Al Sistani's role divides parties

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Al Sistani's role divides parties

Post by Kiny0625 on Fri Jul 11, 2008 2:39 am

By Basil Adas


Baghdad, 11 July 2008 (Gulf News)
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A strong political debate is being waged in Baghdad on the role the Shiite supreme religious authority in Najaf, Grand Ayatollah Ali Al Sistani, played in negotiations between Iraq and the US on a memorandum of security.

Al Sistani insisted on including a timetable for the withdrawal of American forces.

This
intervention by Al Sistani has brought to the fore the differences
between the major political parties in the Iraqi government.

The
Supreme Islamic Iraqi Council led by Abdul Aziz Al Hakim has accepted
Al Sistani's demand for a definite timetable for the withdrawal of US
forces in Iraq. But the position of the mainly Sunni Iraqi Accord Front
and the Kurdish bloc was that the subject of withdrawals was not to be
raised in the current negotiations, Kurdish political sources told Gulf
News.

Mahmoud Othman, leader of the Democratic Patriotic Alliance of Kurdistan, told Gulf News: "The
Political Council for National Security, which includes the major
political blocs in the country, had agreed not to press for a timetable
for the withdrawal of US forces, but it seems the call by Al Sistani is
the crucial one to determine the progress of the negotiations with the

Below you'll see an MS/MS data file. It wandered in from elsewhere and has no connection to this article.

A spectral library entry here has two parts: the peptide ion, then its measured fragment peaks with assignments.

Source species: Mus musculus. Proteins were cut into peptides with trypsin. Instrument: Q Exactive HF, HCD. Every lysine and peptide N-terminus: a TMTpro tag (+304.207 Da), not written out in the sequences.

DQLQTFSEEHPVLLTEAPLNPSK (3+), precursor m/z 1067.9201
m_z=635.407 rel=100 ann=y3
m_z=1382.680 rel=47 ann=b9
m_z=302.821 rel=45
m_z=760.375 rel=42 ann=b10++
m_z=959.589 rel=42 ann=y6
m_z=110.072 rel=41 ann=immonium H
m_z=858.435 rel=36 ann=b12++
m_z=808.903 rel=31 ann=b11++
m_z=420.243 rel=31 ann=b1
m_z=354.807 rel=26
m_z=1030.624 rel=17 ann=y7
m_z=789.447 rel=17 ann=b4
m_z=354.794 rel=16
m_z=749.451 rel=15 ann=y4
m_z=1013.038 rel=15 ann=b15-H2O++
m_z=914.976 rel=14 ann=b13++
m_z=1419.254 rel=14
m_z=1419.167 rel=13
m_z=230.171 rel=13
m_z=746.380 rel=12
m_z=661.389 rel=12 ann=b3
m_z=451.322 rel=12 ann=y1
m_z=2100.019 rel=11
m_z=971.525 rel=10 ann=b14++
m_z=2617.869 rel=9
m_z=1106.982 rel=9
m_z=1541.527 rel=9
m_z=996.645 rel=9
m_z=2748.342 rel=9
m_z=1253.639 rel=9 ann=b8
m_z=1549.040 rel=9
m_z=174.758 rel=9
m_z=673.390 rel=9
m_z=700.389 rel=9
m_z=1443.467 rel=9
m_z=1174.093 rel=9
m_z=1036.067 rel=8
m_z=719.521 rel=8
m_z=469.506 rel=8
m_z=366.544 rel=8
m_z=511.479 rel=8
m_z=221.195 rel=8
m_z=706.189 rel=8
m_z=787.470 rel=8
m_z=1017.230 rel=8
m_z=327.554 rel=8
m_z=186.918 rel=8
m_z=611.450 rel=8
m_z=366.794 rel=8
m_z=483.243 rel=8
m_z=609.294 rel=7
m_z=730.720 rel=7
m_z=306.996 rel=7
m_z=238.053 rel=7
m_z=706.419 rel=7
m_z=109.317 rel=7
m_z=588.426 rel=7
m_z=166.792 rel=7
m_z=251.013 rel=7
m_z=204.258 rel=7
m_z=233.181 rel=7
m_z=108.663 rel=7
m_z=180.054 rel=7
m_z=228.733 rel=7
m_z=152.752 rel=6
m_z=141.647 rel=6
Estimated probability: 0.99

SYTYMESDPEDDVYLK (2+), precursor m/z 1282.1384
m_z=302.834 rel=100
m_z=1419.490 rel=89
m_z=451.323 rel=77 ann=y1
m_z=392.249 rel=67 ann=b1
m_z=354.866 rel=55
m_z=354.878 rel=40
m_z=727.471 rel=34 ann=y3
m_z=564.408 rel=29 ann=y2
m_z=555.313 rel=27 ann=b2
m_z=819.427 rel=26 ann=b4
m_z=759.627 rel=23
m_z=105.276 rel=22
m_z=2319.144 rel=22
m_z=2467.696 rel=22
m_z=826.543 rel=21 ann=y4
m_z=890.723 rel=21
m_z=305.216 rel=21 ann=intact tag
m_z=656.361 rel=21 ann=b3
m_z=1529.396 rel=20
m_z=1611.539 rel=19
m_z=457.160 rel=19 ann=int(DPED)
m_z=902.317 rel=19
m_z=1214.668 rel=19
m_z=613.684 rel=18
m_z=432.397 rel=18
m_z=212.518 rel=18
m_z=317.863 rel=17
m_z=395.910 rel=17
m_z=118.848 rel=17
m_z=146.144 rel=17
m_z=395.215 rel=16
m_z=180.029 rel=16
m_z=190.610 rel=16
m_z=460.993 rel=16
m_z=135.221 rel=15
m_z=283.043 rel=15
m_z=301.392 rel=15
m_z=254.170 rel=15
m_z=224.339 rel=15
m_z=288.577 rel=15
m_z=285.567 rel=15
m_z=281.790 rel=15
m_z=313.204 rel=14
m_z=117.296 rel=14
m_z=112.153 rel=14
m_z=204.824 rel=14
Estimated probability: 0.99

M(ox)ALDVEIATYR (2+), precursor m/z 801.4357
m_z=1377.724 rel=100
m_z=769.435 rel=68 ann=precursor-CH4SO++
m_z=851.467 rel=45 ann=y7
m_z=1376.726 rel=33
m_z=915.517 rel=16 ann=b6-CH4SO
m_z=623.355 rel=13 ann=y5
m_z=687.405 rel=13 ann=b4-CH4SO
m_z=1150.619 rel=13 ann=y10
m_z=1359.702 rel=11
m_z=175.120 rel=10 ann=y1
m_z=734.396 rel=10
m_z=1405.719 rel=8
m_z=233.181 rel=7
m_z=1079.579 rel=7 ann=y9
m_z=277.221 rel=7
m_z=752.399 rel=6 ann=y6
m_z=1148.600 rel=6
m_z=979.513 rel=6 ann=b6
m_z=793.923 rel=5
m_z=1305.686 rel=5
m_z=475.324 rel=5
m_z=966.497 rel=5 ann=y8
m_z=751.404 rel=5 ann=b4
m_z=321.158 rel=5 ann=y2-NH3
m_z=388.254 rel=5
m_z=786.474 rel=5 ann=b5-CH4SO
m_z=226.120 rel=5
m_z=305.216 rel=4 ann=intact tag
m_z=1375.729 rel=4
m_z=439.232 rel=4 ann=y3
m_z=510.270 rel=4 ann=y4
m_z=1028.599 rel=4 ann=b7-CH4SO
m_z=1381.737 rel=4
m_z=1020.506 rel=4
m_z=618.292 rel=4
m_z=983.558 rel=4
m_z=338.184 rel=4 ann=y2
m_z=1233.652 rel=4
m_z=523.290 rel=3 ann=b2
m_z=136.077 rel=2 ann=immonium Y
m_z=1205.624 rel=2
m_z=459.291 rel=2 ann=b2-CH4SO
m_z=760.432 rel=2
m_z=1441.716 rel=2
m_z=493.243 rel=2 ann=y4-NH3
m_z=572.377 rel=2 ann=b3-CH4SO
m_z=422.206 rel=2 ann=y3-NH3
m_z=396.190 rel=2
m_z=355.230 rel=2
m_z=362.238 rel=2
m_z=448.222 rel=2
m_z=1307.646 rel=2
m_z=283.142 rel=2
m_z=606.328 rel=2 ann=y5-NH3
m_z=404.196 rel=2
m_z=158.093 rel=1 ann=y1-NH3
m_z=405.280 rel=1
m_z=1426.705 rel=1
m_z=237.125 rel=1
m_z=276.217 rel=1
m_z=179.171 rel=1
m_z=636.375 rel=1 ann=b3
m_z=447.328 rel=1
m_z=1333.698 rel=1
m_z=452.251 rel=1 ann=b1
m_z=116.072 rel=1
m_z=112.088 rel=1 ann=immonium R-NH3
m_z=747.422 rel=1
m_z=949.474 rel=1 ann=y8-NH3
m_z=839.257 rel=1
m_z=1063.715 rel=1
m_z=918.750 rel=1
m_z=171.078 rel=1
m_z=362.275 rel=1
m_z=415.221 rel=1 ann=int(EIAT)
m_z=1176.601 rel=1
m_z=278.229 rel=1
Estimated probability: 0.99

Americans."

In some
Shiite neighbourhoods in Baghdad people have written slogans on walls
reading: "Sistani is the national independence hero".

Resentment

Al
Sistani's intervention has caused resentment among some political
parties and the Kurds. They feel vital political decisions need to be
made by political parties and not clergy.

Al Sistani's position was totally opposed to that of the Kurds who support the long-term presence of the American military.A spokesman
for Al Sistani said, however, he did not interfere with the details of
the agreement such as a specific timetable. All he did was to call on
the Iraqi Government to commit itself to the principle of sovereignty
and national independence in any agreement with the Americans, the
leader of the Shiite Islamic Council, Hamid Muala Al Saedi, told Gulf
News.

Sources in Najaf told Gulf News Al
Sistani told national security advisor Muwaffaq Al Rubaie when the
latter visited him days ago that Prime Minister Nouri Al Maliki must
remember that the national independence of Iraq should be
non-negotiable in Iraqi-US talks.


But
Iraqi political parties opposed to Iranian influence in Iraq were
angered at Al Sistani's attempt to influence the Government. They
accused Iran of interfering in the Iraqi-US talks through Al Sistani.

Political
researcher Amjad Hussain told Gulf News Iran has a "dangerous"
denominational influence on Shiite religious authorities in Iraq.


http://www.iraqupdates.com/p_articles.php/article/33646

Kiny0625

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